Seminar: Visualizing a New Kampuchea: Developing a Post Khmer Rouge National Art Identity
REGIONAL SOCIAL AND CULTURAL STUDIES PROGRAMME
Arts in Southeast Asia Seminar Series
About the Seminar
In a post Khmer Rouge world Cambodian culture is often defined by its connection to the past, yet many young Cambodian artists and designers are looking towards the future to create a new understanding of what it means to be Cambodian. This paper examines the role Cambodian contemporary artists play in helping to develop a post Khmer Rouge national identity, through examining the current events, which are transforming the Cambodian art world. Focus over the last two decades, in regards to defining Cambodian national identity, has shifted wildly from control over language, morality, and dress code to implementation of nationalistic business practices, and political reform. Control over the arts has only recently become a topic of public concern, yet for decades the artistic community has struggled with the formulation of a post Khmer Rouge voice. This paper will closely look at what is traditionally defined as “Cambodian”, and will question how contemporary artists choose to represent these elements, or for that matter, to ignore them. These artists are constantly pushing against pre-conceived notions of what it means to be Cambodian, and are striving to show both Cambodian’s and the world that their national identity is filled with more than just sacred temples and Apsara dancers.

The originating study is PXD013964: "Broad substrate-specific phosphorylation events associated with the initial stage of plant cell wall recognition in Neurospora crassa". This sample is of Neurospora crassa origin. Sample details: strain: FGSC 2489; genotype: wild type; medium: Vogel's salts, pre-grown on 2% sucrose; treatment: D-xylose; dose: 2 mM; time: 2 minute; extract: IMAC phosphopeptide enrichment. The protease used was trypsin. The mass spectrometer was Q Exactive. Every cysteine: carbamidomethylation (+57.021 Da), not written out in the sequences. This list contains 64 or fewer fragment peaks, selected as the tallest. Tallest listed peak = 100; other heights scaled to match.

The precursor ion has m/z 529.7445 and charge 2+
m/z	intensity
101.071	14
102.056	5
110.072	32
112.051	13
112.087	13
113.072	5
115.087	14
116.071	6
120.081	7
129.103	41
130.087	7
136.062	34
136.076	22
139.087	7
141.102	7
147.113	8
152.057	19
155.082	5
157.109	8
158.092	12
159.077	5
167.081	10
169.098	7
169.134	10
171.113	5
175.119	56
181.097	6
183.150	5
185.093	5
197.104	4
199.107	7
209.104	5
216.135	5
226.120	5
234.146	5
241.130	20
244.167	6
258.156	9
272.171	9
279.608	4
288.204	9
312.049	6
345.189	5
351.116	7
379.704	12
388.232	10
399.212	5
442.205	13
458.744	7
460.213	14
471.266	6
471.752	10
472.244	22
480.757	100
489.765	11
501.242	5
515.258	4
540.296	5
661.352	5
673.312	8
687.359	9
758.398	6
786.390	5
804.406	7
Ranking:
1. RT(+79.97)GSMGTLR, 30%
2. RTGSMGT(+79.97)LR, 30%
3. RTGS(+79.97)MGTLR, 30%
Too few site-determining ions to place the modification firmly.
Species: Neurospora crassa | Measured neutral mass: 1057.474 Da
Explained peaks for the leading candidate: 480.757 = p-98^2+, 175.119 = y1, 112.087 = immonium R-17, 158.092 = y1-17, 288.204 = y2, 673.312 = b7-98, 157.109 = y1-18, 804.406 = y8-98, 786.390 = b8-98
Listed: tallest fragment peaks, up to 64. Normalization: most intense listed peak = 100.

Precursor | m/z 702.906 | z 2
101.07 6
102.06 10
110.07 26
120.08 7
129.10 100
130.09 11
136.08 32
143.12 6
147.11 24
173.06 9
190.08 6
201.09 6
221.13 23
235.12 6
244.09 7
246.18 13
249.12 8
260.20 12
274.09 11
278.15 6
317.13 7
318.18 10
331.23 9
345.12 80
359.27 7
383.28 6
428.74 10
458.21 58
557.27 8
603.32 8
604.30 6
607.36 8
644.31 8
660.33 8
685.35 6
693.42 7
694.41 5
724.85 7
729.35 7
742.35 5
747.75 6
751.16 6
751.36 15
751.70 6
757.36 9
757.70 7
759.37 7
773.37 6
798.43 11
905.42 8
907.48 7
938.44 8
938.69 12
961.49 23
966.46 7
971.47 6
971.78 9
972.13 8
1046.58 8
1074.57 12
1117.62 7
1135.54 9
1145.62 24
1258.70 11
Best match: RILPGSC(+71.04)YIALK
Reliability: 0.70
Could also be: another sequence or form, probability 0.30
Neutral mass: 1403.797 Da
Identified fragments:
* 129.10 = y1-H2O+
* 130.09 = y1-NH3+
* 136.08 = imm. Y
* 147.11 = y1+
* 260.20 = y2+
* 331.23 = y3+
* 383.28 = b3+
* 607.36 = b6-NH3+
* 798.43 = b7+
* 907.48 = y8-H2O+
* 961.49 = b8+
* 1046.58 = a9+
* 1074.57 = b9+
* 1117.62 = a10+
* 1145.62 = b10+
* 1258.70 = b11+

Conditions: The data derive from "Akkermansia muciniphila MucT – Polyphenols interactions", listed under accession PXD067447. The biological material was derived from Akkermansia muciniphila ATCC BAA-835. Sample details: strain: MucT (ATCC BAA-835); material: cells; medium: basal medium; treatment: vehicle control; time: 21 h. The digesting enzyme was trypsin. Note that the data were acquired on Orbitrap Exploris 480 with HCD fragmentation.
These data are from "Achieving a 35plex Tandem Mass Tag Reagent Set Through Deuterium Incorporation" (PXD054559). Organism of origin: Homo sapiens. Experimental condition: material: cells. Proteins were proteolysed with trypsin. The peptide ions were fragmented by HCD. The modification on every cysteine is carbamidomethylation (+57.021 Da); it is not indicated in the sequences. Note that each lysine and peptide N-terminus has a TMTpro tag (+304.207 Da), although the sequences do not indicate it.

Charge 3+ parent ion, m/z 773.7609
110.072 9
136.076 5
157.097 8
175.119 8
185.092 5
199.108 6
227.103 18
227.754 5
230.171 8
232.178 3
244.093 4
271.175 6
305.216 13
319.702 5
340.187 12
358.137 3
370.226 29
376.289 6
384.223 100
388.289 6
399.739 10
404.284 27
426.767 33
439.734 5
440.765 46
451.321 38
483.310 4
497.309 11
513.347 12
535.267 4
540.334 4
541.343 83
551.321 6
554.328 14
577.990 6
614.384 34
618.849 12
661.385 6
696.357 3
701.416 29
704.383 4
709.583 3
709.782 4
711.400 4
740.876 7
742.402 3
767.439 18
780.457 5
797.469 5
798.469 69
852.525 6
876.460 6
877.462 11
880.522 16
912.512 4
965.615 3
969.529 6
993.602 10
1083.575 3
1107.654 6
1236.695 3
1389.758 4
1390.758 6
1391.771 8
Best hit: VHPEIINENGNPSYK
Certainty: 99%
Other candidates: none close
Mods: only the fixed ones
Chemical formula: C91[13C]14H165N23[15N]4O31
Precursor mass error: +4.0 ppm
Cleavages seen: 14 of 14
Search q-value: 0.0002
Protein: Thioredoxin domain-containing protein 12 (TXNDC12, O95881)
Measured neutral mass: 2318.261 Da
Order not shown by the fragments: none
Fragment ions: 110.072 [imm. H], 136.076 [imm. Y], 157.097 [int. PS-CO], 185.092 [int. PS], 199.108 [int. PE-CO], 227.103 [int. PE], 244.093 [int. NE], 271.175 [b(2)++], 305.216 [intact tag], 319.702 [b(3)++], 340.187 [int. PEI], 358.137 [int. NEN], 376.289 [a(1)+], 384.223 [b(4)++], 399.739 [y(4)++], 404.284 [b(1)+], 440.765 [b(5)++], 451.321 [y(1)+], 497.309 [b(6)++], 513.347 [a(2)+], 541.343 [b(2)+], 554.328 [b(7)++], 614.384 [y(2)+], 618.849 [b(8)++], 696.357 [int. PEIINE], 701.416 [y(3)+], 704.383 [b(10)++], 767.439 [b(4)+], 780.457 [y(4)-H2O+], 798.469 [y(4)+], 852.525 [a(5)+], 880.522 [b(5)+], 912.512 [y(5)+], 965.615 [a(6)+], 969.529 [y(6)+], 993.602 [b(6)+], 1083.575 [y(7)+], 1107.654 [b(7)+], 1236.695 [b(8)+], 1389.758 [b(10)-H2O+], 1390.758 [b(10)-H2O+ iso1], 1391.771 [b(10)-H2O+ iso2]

About the Speaker
Christine Ege grew up in Northern California, but has spent the last 12 years living outside of the United States. She received her Bachelor’s Degree in Art History from Franklin University in Lugano, Switzerland and her Master’s Degree in East Asian Art from Sotheby’s Institute of Art in London. She has been living in Cambodia for the last six years, where she has been involved on a day-to-day basis with emerging artistic talent. She is currently the Director of The Institute for Executive, Professional, and Community Education and Head of the Digital Arts and Design Department at Zaman University. She teaches many courses in the fields of art and design, with focuses on art history, business practices in art, web design, and animation. She is currently working on research related to buying and selling practices in the Cambodian contemporary art market. Her research focuses on evaluating business practices and market potential to understand how to get Cambodians more active in the local market.